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Berkshire Senior. Centenarian carpenter continues his craft. Meals on Wheels south county packing site moves to community center.

Elder Services of Berkshire County, Inc. Promoting Elder Independence since 1974 Non-Profi t Org. U.S. POSTAGE PAID Permit No. 115 Pittsfi eld, MA Berkshire Senior Volume 21, Number 2 February, 2006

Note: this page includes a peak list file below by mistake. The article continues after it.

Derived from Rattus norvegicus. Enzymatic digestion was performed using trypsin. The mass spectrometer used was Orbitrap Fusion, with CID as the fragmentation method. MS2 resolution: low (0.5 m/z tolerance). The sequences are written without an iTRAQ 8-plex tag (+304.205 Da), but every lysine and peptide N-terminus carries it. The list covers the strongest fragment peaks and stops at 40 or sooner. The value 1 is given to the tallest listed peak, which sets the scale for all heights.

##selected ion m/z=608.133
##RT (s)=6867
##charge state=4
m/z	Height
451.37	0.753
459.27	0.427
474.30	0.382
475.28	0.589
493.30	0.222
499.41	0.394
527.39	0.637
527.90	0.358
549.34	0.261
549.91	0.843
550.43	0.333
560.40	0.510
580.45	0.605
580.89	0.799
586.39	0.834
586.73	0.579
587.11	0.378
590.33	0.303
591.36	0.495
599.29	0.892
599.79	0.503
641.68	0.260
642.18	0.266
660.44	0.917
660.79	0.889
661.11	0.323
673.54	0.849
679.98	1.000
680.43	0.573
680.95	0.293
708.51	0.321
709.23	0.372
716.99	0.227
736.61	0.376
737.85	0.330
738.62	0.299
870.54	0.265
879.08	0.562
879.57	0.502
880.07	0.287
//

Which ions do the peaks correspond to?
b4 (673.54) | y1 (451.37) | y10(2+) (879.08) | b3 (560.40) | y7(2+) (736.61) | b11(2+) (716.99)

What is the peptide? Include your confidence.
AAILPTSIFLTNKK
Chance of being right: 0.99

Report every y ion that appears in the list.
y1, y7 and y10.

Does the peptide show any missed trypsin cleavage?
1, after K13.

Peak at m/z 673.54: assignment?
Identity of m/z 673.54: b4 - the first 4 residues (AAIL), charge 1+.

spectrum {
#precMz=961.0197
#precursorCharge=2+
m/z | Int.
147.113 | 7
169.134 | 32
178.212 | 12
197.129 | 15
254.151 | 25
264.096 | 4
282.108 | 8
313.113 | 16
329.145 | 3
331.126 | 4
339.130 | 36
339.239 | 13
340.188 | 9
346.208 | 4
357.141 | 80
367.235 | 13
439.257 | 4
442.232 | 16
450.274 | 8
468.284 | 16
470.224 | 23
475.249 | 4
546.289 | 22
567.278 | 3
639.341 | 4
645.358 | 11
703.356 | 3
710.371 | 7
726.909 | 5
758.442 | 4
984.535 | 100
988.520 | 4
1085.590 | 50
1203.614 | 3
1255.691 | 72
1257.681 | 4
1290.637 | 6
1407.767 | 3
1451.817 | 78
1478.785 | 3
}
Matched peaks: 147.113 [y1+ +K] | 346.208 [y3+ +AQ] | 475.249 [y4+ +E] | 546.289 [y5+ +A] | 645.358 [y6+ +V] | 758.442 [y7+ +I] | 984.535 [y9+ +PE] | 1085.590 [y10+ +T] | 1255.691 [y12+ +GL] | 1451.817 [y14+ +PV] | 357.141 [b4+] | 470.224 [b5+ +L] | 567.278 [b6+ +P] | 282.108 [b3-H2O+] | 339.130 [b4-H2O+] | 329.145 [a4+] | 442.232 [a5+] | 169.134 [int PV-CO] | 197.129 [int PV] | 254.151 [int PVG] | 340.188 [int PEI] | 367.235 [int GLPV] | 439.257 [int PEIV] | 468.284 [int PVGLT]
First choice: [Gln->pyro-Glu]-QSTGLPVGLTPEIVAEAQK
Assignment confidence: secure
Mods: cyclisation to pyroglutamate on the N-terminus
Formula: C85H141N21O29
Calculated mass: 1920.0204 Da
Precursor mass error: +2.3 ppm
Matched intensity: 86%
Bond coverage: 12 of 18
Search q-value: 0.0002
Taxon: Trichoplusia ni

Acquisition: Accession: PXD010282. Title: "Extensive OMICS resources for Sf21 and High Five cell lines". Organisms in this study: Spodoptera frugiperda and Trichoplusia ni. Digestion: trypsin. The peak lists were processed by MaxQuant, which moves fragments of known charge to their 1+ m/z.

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Elder Services of Berkshire County, Inc. Promoting Elder Independence since 1974 Non-Profi t Org. U.S. POSTAGE PAID Permit No. 115 Pittsfi eld, MA Berkshire Senior Volume 21, Number 2 February, 2006 The monthly newspaper for Berkshire County seniors Free Roger Suters Bob Norris, Chairman and President of the Berkshire South Regional Community Center Board of Trustees, extends a warm welcome to Mary Martin (left), Meals on Wheels Packing Site Director, and Delores Faivre, Elder Services Nutrition Volunteer. Meals on Wheels south county packing site moves to community center Elder Services delivers over 800 hot, nutritious noon-time meals each weekday to homebound elders throughout Berkshire County. The hot food is prepared at Elder Services Lanesboro kitchen, and portioned into individual meal containers, which are microwavable and oven-safe. Many of the meals remain at the Lanesboro kitchen for distribution, while approximately 450 are brought to the two regional packing sites, one at the Spitzer Center in North Adams, and one in South What's Inside Elder Services Update..2 County. The Meals on Wheels drivers for each of the three areas then pick up the meals for their delivery routes and bring them directly to homebound elders. Larger portions of food are transported to the 15 congregate dining sites, usually located at senior centers and Councils on Aging throughout the county. Last month, the packing site for South County relocated to the Berkshire South Regional Community Center at Crissey Road in CENTER contid on 10 Gordon MacKinnon is very proud of his woodworking shop. Centenarian carpenter continues his craft Most people today see the world with all the glory of technology, but what of the world before modern marvels? There are those who remember a simpler way of life. We are fortunate when they share those stories of a time when having money and using technology were not the norm. One such person is Gordon MacKinnon. MacKinnon turns 100 years old this month and enjoys the Meals on Wheels he has been receiving for the past two years. One of his hobbies is constructing lawn furniture. No patterns are used, only the dimensions By Linda LeRoux Roger Suters etched in his mind. Thinking back, he remembers always tinkering with wood. Years ago there was no money. We bought something and used it as a copy to make our own furniture. Reflecting with a proud smile he explains, Nobody really taught me. If you really wanted something back then you had to make it. In his youth he made things such as skis and toboggans. In his adult years, MacKinnon worked at Jones Beloit Company Retirement planning, what do you want and need? By Simone Gaunt and Margie Ware CENTENARIAN cont'd on 5 Opinion...3 COA Spotlight...4 Our Community...5 Healthy Heart Elder Services...10 SHINE...11 Caregiving...12 Your Dollars...14 For Your Health...15 American Healthy Heart Month See pages 6-9 Many factors go into making the decision when to retire. Young people may plan to retire at age 55, but little do they know what the future holds. An early retirement may be possible for those fortunate enough to have worked all of their lives, who were able save money in a pension fund, annuity, IRA, or investment account. Some companies offer incentives for individuals to accept an early retirement plan. And then there are the rest of us. Not all of retirement planning is financial. An individual needs to think about his or her attitude toward work, leisure, risk, and reward. Some people need to be busy, others need structure imposed on their lives or they vegetate, and for some retirement means finally tackling extensive to do lists. Making the retirement decision Decide what age you want to retire and whether you will have RETIRE cont'd on 14 Elder Services Update Elder Services Executive Director Baby boomer update: First boomers turn 60 By Robert P. Dean The baby boomer generation is comprised of the 75 million individuals born in the United States between 1946 and This year, the oldest baby boomers begin to turn 60. The size of the boomer generation has caused an expansion of services and a reallocation of resources with each successive milestone from birth to adulthood. The boomer generation, with its increased life expectancy, will undoubtedly have a significant impact on aging services as boomers become senior citizens. Although it may be a few years before we see a significant boomer need for in-home and community based services - currently 70% of Berkshire elders who receive services from our home care and Meals on Wheels programs are age 75 or older - boomers have already begun to impact the aging network. For example, during the last decade, as more boomers have become caregivers to elder parents, we have seen an increased recognition of the needs of caregivers and care receivers. A 2004 caregiver survey conducted by the National Alliance for Caregivers and AARP, found that 18.5 million US households are involved in the care of a relative or friend age 50 or older, and the average caregiver age is 46. Many boomers are also part of the so-called sandwich Elder Services of Berkshire County, Inc. Berkshire Senior Editor and Production: Karen Shreefter Editorial Board: Bea Cowlin, Angela Fields, Robert P. Dean, Simone Gaunt, Beth Hinkley, Judy Katz, Lisa Lungo, and Roger Suters Advertising Sales: Bob O'Connor or Berkshire Senior is published monthly by Elder Services of Berkshire County, Inc., 66 Wendell Avenue, Pittsfield, MA 01201, or , or on the internet at: DEADLINE Berkshire Senior welcomes Letters to the Editor. Please include your name and address; names are withheld upon request. Deadline is NOON, the FIRST FRIDAY of the month. Send or bring materials to: Berkshire Senior, 66 Wendell Ave., Pittsfi eld, MA NOTICE Elder Services sells advertising to defray costs. Inclusion of advertisers in no way implies that Elder Services endorses any product or service. Signed columns are the opinion of the writers and not necessarily the opinion of Elder Services. For medical, fi nancial or other advice, seek a qualifi ed professional in the appropriate fi eld. Elder Services and its programs are funded, in part, by the Massachusetts Executive Offi ce of Elder Affairs. State and federal funds provided to Elder Services are limited. Elder Services welcomes charitable donations to help meet the growing needs of Berkshire elders, and gratefully acknowledges all donations. generation, which means that they are providing care to their children and adult parents at the same time. According to a November 2005 MassInc report entitled A Generation in Transition: A Survey of Baby Boomers, 11% of Massachusetts boomers are currently caring for both their children and parents at the same time. In the future 17% expect to be caring for both. (The MassInc report states that 32% of Massachusetts boomers who have at least one living parent indicate that the parent is either dependent on them financially or for personal care, while 81% of boomers currently have children who are dependent on them.) The sandwich generation phenomena is partially a result of the increased longevity of today s older Americans. During the last century the average American lifespan almost doubled. In 2000, the average life expectancy was projected to be 74 years for a man and 80 years for a woman, as compared to 1900 when it was 46 years for a man and 48 years for a woman. As boomers age, their own increased longevity may cause them to become the care receivers of their own adult children. Elder Services serves many boomers in their roles as adult children who are caregivers to elder parents or other elder relatives, providing them with information, education, and support, in addition to providing their elder parent or relative, when eligible, with such in-home services as personal care (such as dressing, bathing, and bathroom assistance) and homemaking (such as laundry and cleaning). Many older boomers, who are grandparents, may also be raising grandchildren, which is another phenomenon that has become more prevalent in recent years. In addition to their caregiver responsibilities, boomers must also meet their financial obligations. According to the 2005 MassInc report referenced above, 79% of Massachusetts baby boomers are working. Nearly half of all Massachusetts baby boomers expect to retire later than age 65, and 65% expect to continue to work part-time after they retire. Alarmingly, almost 40% of those who plan to work after they retire will work out of financial necessity. This may be due to the fact that 36% of Massachusetts baby boomers currently rank their personal finances as fair to poor, and 25% say they have taken on more debt than they can handle. Meanwhile, the Commonwealth is considering the expansion of selected Mass Health programs to allow some relatives, including adult children - but excluding spouses - to receive some financial compensation for some of the direct care services they provide to elder relatives. These changes could provide some welcome financial relief to the caregivers who might be eligible. In the meantime, how well baby boomers are able to balance their caregiver and financial responsibilities, particularly as they themselves approach retirement age will have a significant impact on their quality of life as they look to their own retirement years. Editor's Note: See related article on Retirement Planning on page one. For more information on Caregiver Services and supports contact Elder Services at or Berkshire Senior TV Berkshire Senior TV produces half hour programs on topics of special interest to seniors and their families. February programs: Earth Angels Tax Aide Social Security & Retirement Will be shown on the following stations: Pittsfield Community Television (Channel 16) Mondays, 9:30 a.m., Fridays, 12:30, 5, 7 & 10 p.m. Northern Berkshire Community Television (Channel 15) Fridays, 8:30 p.m. Community Television for the Southern Berkshires (Channel 15) Check the weekly listing at WilliNet (Channel 17) Thursday, 3 p.m. & Sunday, 6 p.m. Page 2 Elder Services' Berkshire Senior February, 2006 Opinion Helping seniors live in their own homes with dignity and independence By Sen. John F. Kerry I want to share some thoughts on making sure you can look forward to enjoying time with family and friends in your own home for years to come. I know that rising health care costs, specifically the new Medicare prescription drug law, are foremost on your minds. I believe seniors deserve a comprehensive, affordable, guaranteed prescription drug benefit. However, the new Medicare prescription drug law fails to deliver on that promise. With the recent attempt to implement Medicare Part D, everyone from seniors to pharmacists has been subjected to; misinformation, confusion and a lack of answers from Medicare and especially from insurance companies. Our seniors deserve better, much better. I will continue to support legislation that strengthens and improves Medicare rather than undermines it; one that won t force seniors into HMOs, and will ultimately guarantee affordable, accessible, and comprehensive drug coverage. Rest assured, I will continue to fight for a comprehensive prescription drug program that offers real prescription coverage for seniors, and not one that just benefits insurance and pharmaceutical companies. On another front, Massachusetts residents are battling the significant increase costs to heat their homes. In response to the home heating crisis, I have been working with my colleagues to provide an additional $3.1 billion for LIHEAP. That $3.1 billion in emergency funding coupled with the President s budget request of $2 billion would bring LIHEAP funding to its fully-authorized level. Recently, the Department of Health and Human Services announced $4,656,507 of LIHEAP funding for the residents of the Commonwealth of Massachusetts. I, along with my colleagues in the Massachusetts delegation will continue to fight to secure this critical funding. In advocating for your independence in the Senate, I will continue to garner support to enhance the current infrastructure for providing home and community-based services. Home and community-based services that assist seniors with activities of daily living, such as personal care, meal preparation, and taking medicine, are critical. For instance, the Older Americans Act has been an indispensable source of support for millions of older Americans, who wish to maintain their independence. Creating a more coherent system of easily accessible community services, while making Medicaid more flexible to cover home and communitybased services, is essential to support the goal of independent living and to providing all of you the ability to live safely and comfortably in your own home. I am proud to fight for these important goals in the upcoming year. John F. Kerry is a U.S. Senator from Massachusetts. February, 2006 Elder Services' Berkshire Senior Page 3 COA Spotlight On Elder Services' website at in the Elder Alert section one can advocate for elders by sending s to state legislators. Simply click on their addresses in the Elder Alert section. Beth Hinkley Lanesboro Council on Aging Director Debra Decelles responds to inquiries from the seniors in her town and also plans programs and events. Meet Lanesboro COA Director Debra Decelles By Beth Hinkley Although Lanesboro Council on Aging (COA) Director Debra Decelles only began her part-time position in July, town seniors are already benefiting from her expertise and energy. I love my job, and it s gratifying seeing seniors attend events, beamed Decelles at the COA located in the Lanesboro Town Hall. One of my goals is to increase participation in the Council through a monthly newsletter to inform the seniors of activities and events. Several seniors new to COA-sponsored programs attended a recent play and noontime dinner served by fifth and sixth graders at Lanesboro Elementary School. Decelles plans to build on the success of this event with further collaborations with the school, which will be a boon to both the children and the seniors. Decelles said she enjoys strengthening connections with Lanesboro seniors and discovering how to address the needs they have expressed. The Lanesboro COA provides van service, health and wellness clinics, and serves Elder Services hot lunches Tuesdays and Thursdays. Decelles may be new in her position, but she is a familiar face to many Lanesboro residents. She serves as co-chair of the Recreation Department, is a volunteer firefighter and EMT, and is clerk for the Ambulance Enterprise. Decelles and her husband, Lanesboro Highway Superintendent William, are the proud parents of three sons and have one grandson. For more about the Lanesboro Council on Aging, call Decelles can be reached Monday through Thursday mornings. Beth Hinkley is Elder Services Planning and Development Specialist. She works with Area Agency on Aging community programs. Housing Questions Call Elder Services or Page 4 Elder Services' Berkshire Senior February, 2006 Our Community Upcoming Shows Please join us in enjoying an Earth Angels show next month. Their shows often sell out! All ticket sales support non-profi t agencies, including Elder Services. Date Venue Location March 2... Lee High School...Lee March 3... Lee High School...Lee March 4... Lee High School...Lee March Mt. Everett Regional High School...Sheffi eld March Mt. Everett Regional High School...Sheffi eld March Hoosac Valley Regional High School...Cheshire March Hoosac Valley Regional High School...Cheshire March Taconic Hills Central School...Craryville, NY March Taconic Hills Central School...Craryville, NY All shows start at 7:25 p.m. Tickets for all performances are $12. Tickets on sale now at the following locations: Business Location Harland B. Foster... Great Barrington Fraser Auto... Lee H.A. George Fuel... North Adams HospiceCare... Pittsfi eld Elder Services... Pittsfi eld Val's Variety... Adams Adams Police Department... Adams Cheshire Police Department... Cheshire Sheffi eld Police Department... Sheffi eld CENTENARIAN cont'd from 1 repairing machinery, and though he did not serve in World War II, his work was an important asset since it was imperative that all machinery functioned and was maintained properly. Throughout his career, MacKinnon was sent to set up new mills in many regions of the U.S. and Canada. With a small chuckle he notes, I m not trying to brag or anything, but I was always asked for. When returning home from trips, he always brought a large stone. In 1960, he built a stone fireplace in his backyard using all the stones. It was probably the largest project he had undertaken due to his work schedule. When MacKinnon retired, he went back to his love of woodworking. He made outdoor furniture for friends, which he placed in the front yard for them to pickup. Many passersby stopped to see if the beautifully-crafted furniture was for sale, which gave MacKinnon a sense of pride. As MacKinnon s eyesight began to diminish, he knew it was a matter of time until he would lose his ability to read measurements. His ingenuity set him to work on making sticks of varying lengths to use for measuring in the future. Eventually, when his eyesight began to fail, he used his sticks in making his measurements, and this has allowed him to makes furniture to this day. MacKinnon has outlived two wives, but has two sons and many grandchildren. In their youth, his sons developed the same talent as their father, refining their woodworking skills. It is a wonderful thing to think that history lives on in those who were taught the old ways. Thanks to the life experiences of people like Gordon MacKinnon, we can discover and appreciate the wisdom that comes with age. Happy 100 th birthday Gordon MacKinnon! Linda LeRoux is a medical assistant practicing in Berkshire County. Earth Angels Box Office February, 2006 Elder Services' Berkshire Senior Page 5 American Healthy Heart Month React in time to heart attack signs quiz See if you know what to do if a heart attack happens. Take this / quiz. 1. Discomfort or a heavy feeling in the chest can signal a heart attack. - Chest pain is the most commonly reported heart attack symptom. But the pain may not feel severe or stabbing. It may feel more like a discomfort. Chest discomfort may be accompanied by or follow shortness of breath. Discomfort or pain may also be felt in other areas of the upper body, such as one or both arms, the back, neck, jaw, or stomach. Other symptoms that can occur include breaking out in a cold sweat, nausea, or lightheadedness. 2. Women do not frequently experience heart attacks. - heart disease is the number one killer of American women, and nearly half of all heart attack deaths each year happen to women. Furthermore, women are less likely to survive a heart attack than are men. 3. African-American women die of heart attacks at the same rate as white women. - African-American women s death rates from heart attacks are a third higher than the rates for white women. In general, women and minorities delay longer before calling for help. African- American women also are at greater risk for hypertension and diabetes, which are both risk factors for heart disease. 4. Some people who are experiencing the symptoms of a heart attack often wait hours or even days before seeking needed medical care. - Many people do not recognize their symptoms as lifethreatening. That s why it is important to know the warning signs and take action quickly. 5. Being treated within about an hour of the fi rst symptoms can make a signifi cant difference. - Heart attack deaths and heart damage can often be avoided when treatment begins within an hour of when the Caregiving Questions? Call Elder Services or symptoms started. Most studies show a large reduction in death rates and in heart damage in patients treated within 1 hour of the start of sym